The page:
Beginning in the 7th century, Arabs filtered out into the Levant and North Africa, establishing an empire that, a century later, stretched from the gates of France to the doors of India. Reigning for six centuries, Arab imperialism was as much about the identities it sought to supplant as the land it conquered. Egypt, whose population was once majority Coptic, became the heart of the Muslim Arab world. North African Berbers saw their tribal norms and customs slowly morph into Arab and Islamic ones. A century ago, Christians made up a quarter of the Middle East’s population; today, they stand at less than 10 percent and dwindling. Even more telling is the fact that, whereas over one million Jews inhabited Muslim-majority countries in the mid-20th century, fewer than 20,000 reside there today. A region that was once a cacophony of religious and ethnic diversity has slowly become centered on a single identity, that of the Sunni Arabs.
But the Sunni Arabs’ geopolitical representation vastly inflates their perceived demographic dominance. Despite accounting for about half the region’s overall population, Sunni Arabs rule 13 of the region’s 19 states; but Iran, Turkey, and Iraq, none of which are Sunni Arab-led, are three of the four largest Middle Eastern states. Kurds, who are predominantly Sunni but non-Arab, are stateless, but their population of 30-40 million is spread across four states. Similarly, very rough estimates suggest there are 25-30 million speakers of Berber languages across the Arab Maghreb. In fact, there are more Jews in Israel than Sunni Arabs in seven other Middle Eastern states, and Israeli women are having more children than those in all but three of those states (Yemen, Iraq, and Jordan). Were Israel to join the Arab League, it would be bigger than half its members.
In its infancy, Israel sought to exploit the region’s crisscrossing identities in order to break its Arab-imposed isolation. Known as David Ben-Gurion’s “Periphery Strategy”—although a more appropriate term might have been “Minority Strategy”—Israel assiduously built relationships with non-Arab countries that shared Israel’s minority status and felt similarly threatened by the newly independent Arab bloc. Over the next quarter-century, Israel developed excellent strategic relations with Iran, Turkey, and much of sub-Saharan Africa. While Ben-Gurion sought to go around the Arab states, the hope was that pressure from the periphery would slowly weaken the Arabs’ refusal to recognize Israel’s permanence in the region.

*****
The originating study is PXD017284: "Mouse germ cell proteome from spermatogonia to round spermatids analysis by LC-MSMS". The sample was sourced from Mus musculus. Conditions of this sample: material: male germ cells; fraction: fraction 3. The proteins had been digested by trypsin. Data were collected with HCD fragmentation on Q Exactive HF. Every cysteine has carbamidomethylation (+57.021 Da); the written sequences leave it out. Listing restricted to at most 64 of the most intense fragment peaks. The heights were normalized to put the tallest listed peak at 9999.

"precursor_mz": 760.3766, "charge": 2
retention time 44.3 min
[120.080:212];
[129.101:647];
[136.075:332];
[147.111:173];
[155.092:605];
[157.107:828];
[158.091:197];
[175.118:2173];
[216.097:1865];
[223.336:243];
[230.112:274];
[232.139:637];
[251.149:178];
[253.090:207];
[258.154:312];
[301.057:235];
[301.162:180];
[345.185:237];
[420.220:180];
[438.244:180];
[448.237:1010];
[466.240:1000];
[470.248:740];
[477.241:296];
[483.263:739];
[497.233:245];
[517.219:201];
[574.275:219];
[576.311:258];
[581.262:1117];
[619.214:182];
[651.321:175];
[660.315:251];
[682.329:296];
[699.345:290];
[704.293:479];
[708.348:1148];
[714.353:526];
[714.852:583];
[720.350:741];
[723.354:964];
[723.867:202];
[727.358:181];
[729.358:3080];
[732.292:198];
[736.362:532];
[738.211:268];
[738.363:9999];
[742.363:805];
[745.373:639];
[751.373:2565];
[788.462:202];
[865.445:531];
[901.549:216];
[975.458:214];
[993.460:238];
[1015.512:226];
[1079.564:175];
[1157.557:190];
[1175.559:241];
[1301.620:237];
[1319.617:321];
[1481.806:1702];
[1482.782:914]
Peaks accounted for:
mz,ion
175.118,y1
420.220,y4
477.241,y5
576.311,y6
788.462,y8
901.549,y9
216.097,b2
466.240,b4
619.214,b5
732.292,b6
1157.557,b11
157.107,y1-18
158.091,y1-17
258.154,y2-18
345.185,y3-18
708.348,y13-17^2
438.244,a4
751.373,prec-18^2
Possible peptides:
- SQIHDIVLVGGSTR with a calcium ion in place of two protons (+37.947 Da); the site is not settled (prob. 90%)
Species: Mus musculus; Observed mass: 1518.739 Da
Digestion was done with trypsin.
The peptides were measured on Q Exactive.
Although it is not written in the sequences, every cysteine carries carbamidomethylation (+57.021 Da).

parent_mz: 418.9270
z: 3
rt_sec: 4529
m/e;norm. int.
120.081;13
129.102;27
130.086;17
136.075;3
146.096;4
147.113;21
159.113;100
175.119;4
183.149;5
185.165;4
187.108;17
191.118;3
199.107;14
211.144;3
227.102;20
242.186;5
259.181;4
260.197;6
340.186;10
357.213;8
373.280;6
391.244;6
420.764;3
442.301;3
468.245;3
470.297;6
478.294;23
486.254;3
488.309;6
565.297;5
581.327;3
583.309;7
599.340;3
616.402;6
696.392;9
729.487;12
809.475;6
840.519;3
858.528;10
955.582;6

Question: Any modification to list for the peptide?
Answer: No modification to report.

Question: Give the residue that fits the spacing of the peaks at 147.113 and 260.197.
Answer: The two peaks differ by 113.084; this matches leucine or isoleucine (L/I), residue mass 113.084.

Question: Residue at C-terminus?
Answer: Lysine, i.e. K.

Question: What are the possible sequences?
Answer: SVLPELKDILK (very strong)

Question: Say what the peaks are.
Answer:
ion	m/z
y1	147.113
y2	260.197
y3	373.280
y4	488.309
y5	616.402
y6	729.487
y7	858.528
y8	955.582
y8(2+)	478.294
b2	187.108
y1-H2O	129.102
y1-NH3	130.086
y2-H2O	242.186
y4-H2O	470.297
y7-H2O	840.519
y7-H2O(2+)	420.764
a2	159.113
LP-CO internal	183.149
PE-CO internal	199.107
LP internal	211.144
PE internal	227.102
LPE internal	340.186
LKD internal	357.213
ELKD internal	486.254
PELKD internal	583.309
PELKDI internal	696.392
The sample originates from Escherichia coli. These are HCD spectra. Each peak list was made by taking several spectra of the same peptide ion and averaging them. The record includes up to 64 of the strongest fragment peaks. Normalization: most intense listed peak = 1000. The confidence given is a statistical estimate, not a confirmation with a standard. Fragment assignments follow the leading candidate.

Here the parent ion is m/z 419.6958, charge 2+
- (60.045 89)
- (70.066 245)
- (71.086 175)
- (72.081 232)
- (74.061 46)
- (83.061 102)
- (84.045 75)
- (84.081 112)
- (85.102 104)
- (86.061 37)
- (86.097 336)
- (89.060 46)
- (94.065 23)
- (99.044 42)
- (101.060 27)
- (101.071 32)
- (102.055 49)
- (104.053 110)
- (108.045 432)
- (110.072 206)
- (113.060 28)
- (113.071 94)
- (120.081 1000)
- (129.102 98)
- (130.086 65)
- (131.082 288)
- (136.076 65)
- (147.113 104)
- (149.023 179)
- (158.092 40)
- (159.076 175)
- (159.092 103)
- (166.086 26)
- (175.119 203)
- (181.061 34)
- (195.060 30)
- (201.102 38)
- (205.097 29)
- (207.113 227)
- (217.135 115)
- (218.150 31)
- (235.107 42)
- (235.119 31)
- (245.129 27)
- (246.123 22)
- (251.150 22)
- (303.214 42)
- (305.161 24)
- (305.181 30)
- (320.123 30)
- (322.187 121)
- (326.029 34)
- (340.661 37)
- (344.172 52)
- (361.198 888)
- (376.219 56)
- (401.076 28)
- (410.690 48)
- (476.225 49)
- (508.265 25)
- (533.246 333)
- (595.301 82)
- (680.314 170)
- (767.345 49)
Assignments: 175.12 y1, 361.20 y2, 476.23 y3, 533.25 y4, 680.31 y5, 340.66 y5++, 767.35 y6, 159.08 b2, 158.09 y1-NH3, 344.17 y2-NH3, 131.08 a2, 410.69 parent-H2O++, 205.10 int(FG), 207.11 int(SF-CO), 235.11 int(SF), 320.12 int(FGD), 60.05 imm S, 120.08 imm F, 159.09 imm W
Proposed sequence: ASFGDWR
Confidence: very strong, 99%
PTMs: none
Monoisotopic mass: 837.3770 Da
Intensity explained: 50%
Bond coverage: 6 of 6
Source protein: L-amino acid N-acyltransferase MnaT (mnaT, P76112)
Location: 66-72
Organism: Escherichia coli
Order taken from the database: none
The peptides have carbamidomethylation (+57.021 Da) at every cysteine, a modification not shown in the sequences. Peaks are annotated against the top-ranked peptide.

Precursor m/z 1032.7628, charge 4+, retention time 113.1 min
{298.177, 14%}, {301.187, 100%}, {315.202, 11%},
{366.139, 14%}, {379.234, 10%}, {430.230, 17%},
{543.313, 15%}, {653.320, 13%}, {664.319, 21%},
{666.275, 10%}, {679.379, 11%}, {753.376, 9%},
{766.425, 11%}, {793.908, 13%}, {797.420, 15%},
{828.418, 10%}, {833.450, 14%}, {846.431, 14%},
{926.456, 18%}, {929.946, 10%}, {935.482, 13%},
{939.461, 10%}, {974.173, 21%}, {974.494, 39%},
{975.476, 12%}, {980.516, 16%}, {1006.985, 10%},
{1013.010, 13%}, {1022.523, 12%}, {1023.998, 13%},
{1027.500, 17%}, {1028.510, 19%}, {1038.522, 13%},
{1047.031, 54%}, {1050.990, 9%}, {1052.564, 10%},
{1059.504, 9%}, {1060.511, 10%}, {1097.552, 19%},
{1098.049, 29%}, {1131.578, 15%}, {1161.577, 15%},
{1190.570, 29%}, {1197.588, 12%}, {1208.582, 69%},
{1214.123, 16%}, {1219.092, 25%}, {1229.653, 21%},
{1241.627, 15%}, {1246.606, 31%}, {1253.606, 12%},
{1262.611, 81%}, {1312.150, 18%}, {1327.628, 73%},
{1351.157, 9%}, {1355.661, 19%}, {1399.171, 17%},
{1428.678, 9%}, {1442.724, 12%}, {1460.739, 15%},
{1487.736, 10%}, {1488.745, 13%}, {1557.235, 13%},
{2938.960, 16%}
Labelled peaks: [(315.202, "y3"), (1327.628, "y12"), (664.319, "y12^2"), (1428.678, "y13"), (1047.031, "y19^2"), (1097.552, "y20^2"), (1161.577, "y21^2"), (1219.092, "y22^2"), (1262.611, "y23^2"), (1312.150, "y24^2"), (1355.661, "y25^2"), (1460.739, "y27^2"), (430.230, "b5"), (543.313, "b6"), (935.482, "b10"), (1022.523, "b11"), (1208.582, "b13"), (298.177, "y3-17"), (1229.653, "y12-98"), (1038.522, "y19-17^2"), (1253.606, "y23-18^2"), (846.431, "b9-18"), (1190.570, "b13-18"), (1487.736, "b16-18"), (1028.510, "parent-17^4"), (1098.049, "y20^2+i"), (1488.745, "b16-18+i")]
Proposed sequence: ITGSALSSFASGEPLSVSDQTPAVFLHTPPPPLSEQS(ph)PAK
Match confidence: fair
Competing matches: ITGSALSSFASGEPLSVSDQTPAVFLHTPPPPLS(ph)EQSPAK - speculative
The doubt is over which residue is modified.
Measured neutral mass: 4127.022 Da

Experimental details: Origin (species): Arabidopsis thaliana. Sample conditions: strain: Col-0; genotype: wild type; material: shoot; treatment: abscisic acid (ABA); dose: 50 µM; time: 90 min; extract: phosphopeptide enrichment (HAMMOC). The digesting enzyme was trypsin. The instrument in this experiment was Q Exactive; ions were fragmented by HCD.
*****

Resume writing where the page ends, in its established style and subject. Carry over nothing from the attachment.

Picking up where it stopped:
By the late 1970s, Israel’s situation had changed dramatically. First, Arabs had discovered the political leverage of the “oil weapon,” pressuring sub-Saharan African states into adopting anti-Israel policies. Whereas Israelis were active in sub-Saharan Africa in the 1960s, nearly all states broke off relations by the end of the 1970s. Second, the Islamic Revolution in Iran ended Israel’s strongest regional alliance overnight. Israeli-Iranian cooperation had been quite deep, as Iran sold Israel oil in return for arms, training, and technology. Third, Anwar Sadat’s voyage to Jerusalem and the subsequent Israeli-Egyptian peace treaty finally pierced the Arabs’ iron wall, making the Periphery Strategy somewhat irrelevant.
As the Cold War ended, the Israeli and American approaches converged. Egypt was readmitted into the Arab League, a decade after being expelled for making peace with Israel. In the wake of its victory over Iraq in 1991, the United States dragged the Arabs and the Israelis to the Madrid Conference, which led to public bilateral negotiations between Israel and each of its neighbors. Over the next decade, Israel would sign a peace treaty with Jordan, launch the peace process with the PLO, engage in detailed negotiations with Syria, and establish diplomatic legations in several North African and Persian Gulf countries.